I’d be interested in anyones else’s thoughts on this.

    Liked by 1 person

    1. I think if you know what you were doing on the evening of anytime that wasn’t last night, or your birthday, or Christmas, or your partner’s birthday, you probably have a fairly dull life.

      Munguin, of course, knows what he is doing every night… have a few friends round and have Tristan provide nourishing tasty repast and plentiful lubrication.

      But that’s Munguin!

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  8. Three quarters of Scots — including the vast majority of Tory and Labour voters — believe the SNP government is handling the coronavirus pandemic well, according to a poll.

    The research by YouGov found a high level of cross-party consensus for Nicola Sturgeon’s approach to the public health crisis.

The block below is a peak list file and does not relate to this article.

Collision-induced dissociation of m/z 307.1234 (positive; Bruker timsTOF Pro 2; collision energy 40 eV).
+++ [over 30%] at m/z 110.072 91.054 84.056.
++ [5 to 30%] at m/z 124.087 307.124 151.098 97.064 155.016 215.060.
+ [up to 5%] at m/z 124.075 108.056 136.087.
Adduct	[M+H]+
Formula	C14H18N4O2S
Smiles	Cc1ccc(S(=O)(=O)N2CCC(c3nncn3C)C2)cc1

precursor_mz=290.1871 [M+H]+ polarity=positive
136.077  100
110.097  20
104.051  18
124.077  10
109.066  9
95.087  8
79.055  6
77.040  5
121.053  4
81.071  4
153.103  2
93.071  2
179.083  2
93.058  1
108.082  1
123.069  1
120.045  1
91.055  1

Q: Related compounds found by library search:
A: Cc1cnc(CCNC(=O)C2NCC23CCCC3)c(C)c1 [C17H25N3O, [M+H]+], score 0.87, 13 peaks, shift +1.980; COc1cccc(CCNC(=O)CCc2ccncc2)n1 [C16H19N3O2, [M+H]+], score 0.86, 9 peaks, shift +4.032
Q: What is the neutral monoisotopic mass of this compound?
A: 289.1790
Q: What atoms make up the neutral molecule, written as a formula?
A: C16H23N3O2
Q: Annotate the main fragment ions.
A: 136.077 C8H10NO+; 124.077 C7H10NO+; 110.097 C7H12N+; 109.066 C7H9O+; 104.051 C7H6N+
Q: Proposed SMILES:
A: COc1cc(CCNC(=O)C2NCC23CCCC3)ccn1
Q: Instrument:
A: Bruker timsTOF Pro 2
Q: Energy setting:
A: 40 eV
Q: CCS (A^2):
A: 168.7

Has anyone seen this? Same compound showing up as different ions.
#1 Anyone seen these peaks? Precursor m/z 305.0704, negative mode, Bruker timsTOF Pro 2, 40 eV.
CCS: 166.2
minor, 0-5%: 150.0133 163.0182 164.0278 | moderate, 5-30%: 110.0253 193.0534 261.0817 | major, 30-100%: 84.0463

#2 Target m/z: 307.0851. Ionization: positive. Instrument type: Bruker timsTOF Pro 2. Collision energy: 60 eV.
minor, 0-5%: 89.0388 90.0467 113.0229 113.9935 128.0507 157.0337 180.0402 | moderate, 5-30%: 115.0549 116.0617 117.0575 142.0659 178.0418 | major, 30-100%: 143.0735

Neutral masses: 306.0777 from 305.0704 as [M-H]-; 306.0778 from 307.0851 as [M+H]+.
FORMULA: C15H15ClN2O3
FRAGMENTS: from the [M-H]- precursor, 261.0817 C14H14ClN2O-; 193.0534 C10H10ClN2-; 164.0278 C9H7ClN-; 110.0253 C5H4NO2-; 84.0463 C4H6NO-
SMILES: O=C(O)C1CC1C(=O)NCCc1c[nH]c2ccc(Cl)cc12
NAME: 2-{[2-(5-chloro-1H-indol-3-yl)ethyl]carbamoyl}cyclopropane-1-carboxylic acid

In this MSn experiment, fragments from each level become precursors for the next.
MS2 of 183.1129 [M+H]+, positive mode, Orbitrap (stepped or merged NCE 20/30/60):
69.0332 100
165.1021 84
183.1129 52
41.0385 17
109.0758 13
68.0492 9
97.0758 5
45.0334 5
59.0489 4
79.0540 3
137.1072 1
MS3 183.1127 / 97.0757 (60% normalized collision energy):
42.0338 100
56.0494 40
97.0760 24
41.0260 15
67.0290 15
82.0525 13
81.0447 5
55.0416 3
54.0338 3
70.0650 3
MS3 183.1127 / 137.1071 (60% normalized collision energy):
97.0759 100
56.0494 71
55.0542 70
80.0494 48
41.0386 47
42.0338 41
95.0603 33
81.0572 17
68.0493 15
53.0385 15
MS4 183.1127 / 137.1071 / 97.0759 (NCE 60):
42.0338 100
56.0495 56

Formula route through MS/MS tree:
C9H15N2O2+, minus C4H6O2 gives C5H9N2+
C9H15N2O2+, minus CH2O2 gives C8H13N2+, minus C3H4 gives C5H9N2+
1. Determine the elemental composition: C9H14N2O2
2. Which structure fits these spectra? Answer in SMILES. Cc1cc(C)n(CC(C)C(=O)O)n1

As well as 85 per cent of SNP voters, 84 per cent of Liberal Democrats and 70 per cent of both Conservative and Labour supporters are happy with the approach taken by the Scottish government. Just 19 per cent said the virus was being handled badly in Edinburgh.

    Ms Sturgeon has the confidence of 71 per cent of Scots when it comes to her ability to make the correct decisions in dealing with the virus.

    https://www.thetimes.co.uk/edition/scotland/coronavirus-in-scotland-vast-majority-support-sturgeons-handling-of-crisis-wptwzljwn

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  9. Personal ratings: @NicolaSturgeon has the confidence of 71% of Scots (+48 overall) while @BorisJohnson has a net rating of -15 (40% good vs 55% bad).